The government must strive to find and create sound, original programs to more effectively fight the chronic unemployment that has plagued us far too long already. We must act now. In my riding, which is part of the Laurentides administrative region, the unemployment rate was 15.1 per cent in December 1993. Add to that 28,000 income support recipients and this brings the total of unemployed people to 60,000, out of a workforce of 213,000. This means that 28 per cent of our people are out of work. That is an alarming figure and a great concern to me. We cannot hope to make our society a better place to live in when so many people are unproductive.

Work is an important value and is essential to the good health of people and societies. It is imperative the government address this priority. We on this side are prepared to support any sensible action that would hold the promise of lasting employment.

The road to employment must include manpower training, an area that currently reflects how poorly the federal system is working. The workers also need to be able to respond quickly to market requirements. I would be remiss not to mention the youth employment issue that we have to examine thoroughly. Drop-outs and street children are a growing social phenomenon that demand serious attention. We must lead, guide, motivate our young people to plan a career that will be rewarding to them. It is not with the Youth Service Corps, which revives so to speak the former Katimavik program, that we are going to boost youth employment while young Canadians are so hard hit by the present economic situation.

Supporting the efforts of businesses to gain access to new markets is another good way to increase employment levels. The government must play a major role at the international level by developing with the stakeholders ways to spot market opportunities that can be seized to create longer-term employment.

Another interesting alternative is work restructuring. If our economy is sluggish, managing work differently could make up for it.

The throne speech suggested very few new approaches in that area. It is marked by a glaring lack of vision and innovative ideas. Yet, this is an all new government.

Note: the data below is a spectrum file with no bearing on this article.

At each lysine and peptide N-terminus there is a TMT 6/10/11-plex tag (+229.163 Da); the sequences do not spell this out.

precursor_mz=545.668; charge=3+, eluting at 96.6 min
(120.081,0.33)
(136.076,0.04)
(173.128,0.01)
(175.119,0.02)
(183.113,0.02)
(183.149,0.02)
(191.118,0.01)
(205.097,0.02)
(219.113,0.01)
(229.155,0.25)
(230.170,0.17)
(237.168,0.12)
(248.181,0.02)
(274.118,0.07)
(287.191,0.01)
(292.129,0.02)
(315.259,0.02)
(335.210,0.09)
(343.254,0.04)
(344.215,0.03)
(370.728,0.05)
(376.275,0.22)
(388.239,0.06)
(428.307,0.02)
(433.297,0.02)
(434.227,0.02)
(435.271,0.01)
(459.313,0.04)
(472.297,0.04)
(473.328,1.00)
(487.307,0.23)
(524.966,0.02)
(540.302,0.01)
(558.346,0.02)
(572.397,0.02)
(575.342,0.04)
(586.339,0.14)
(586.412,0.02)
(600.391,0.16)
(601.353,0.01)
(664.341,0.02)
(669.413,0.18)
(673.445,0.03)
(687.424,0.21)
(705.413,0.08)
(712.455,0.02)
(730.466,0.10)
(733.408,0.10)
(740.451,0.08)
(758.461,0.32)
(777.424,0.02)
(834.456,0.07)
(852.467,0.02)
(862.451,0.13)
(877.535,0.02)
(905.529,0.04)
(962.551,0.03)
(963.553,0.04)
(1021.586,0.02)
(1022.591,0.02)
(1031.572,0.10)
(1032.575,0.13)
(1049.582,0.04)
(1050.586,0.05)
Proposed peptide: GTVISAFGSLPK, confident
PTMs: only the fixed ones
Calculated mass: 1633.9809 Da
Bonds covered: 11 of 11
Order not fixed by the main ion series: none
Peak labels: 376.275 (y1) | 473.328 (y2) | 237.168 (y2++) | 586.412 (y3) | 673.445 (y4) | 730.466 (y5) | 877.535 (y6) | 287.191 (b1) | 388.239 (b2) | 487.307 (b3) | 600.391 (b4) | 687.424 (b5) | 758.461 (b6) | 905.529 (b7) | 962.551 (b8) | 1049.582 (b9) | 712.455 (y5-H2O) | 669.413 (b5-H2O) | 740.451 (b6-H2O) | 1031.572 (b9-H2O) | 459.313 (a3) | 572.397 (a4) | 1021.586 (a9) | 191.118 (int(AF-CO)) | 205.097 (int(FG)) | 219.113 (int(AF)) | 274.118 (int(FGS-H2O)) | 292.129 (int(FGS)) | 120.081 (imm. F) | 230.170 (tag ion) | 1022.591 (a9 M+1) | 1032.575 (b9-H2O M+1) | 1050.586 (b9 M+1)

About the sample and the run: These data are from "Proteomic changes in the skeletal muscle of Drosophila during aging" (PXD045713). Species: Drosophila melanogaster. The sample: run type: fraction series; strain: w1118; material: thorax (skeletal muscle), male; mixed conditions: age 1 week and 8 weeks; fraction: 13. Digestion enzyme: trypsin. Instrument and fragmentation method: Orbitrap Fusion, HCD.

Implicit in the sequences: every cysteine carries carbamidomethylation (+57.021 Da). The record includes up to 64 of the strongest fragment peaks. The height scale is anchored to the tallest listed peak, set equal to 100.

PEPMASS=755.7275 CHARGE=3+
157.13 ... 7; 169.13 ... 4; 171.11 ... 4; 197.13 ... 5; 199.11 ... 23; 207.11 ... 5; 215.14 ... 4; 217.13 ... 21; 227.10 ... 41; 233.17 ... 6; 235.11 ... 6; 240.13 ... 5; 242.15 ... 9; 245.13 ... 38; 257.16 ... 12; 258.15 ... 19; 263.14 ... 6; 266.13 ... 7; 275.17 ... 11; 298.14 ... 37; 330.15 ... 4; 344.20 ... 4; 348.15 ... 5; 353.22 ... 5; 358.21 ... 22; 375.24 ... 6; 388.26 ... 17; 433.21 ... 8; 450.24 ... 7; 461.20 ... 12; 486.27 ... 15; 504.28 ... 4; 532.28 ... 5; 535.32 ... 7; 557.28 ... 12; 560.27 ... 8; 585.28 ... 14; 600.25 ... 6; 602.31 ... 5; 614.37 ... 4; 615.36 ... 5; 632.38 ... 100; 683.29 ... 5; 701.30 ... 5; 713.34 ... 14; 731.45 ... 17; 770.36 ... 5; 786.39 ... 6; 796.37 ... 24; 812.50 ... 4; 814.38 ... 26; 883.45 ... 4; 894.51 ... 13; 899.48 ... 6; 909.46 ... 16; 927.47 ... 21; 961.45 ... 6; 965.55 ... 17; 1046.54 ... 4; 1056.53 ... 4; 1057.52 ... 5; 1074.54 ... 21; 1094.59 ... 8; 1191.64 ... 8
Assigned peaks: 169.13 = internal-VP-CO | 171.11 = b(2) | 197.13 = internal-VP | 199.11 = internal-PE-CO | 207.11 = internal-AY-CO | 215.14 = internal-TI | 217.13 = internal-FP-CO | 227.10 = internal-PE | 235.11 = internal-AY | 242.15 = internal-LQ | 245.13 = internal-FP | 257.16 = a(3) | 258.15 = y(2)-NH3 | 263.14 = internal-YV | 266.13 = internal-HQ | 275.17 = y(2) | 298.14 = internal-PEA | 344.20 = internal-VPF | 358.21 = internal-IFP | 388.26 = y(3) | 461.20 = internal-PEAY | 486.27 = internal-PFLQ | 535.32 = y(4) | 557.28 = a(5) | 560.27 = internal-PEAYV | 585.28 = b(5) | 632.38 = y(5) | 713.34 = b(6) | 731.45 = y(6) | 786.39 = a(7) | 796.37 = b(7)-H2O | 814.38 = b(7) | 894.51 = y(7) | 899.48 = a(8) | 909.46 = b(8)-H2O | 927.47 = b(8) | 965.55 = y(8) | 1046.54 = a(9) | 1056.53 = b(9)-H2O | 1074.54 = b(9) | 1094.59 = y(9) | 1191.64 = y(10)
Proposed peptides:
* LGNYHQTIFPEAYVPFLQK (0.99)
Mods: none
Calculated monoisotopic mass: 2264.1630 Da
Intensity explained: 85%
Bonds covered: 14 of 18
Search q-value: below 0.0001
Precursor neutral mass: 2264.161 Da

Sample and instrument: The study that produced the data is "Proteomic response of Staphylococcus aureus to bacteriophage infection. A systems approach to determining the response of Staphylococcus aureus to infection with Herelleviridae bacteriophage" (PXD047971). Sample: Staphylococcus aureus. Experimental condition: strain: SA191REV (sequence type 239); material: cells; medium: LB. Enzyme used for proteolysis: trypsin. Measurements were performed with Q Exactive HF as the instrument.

As opposition critic for public works and government services, I have given some thought to the complexity of the system and how the country should be run.

At first glance, it is obvious that the system is getting out of control and does not promote effectiveness, as the Auditor General's reports keep reminding us year after year.

My remarks will of course tie in with my party's priorities in terms of fiscal consolidation. Our position is clear. We want a House committee to be set up to review budget expenditures, item by item, and cut unnecessary expenditures, including some defence expenditures.

The purpose of the review will be to maximise the return on investment of every dollar taken out of the pockets of Canadian taxpayers. We must put an end to squandering, trim the fat, reduce the number of departments and streamline their operation.

The message we received last October 25 was unequivocal: the taxpayers have had it with paying all the time but not getting their money's worth. As our leader said in his reply, the people of Quebec are certainly not reaping the so-called federal manna.

The big Canadian bureaucracy, an insatiable tax collector, is unable to control its costs, to eliminate needless spending, to cut fat. The ship is huge and it is sinking faster every day. The crew cannot plug the thousands of holes which are dragging them down. For now, Quebecers are on the ship but they have asked us to start inflating a lifeboat so they can return to dry land. That is a very realistic request.

Right here in this House, we are able to note wasteful spending, superfluity and a certain indifference to all that. Imagine a similar situation in all departments and crown corporations. Monstrous is the word that comes to my mind.

Just in front of the Centre Block of Parliament, Public Works and Government Services is now doing masonry work in mid-winter. A well-built shelter is being heated and masonry work is going on. Is that logical and sensible? Would it not cost less to do that work in summer? Who decides? Every day, we see workers on the roof of the Supreme Court. I know that this work is done by the private sector, but is it logical and does it make budgetary sense to plan roofing work for mid-winter? Who makes those decisions?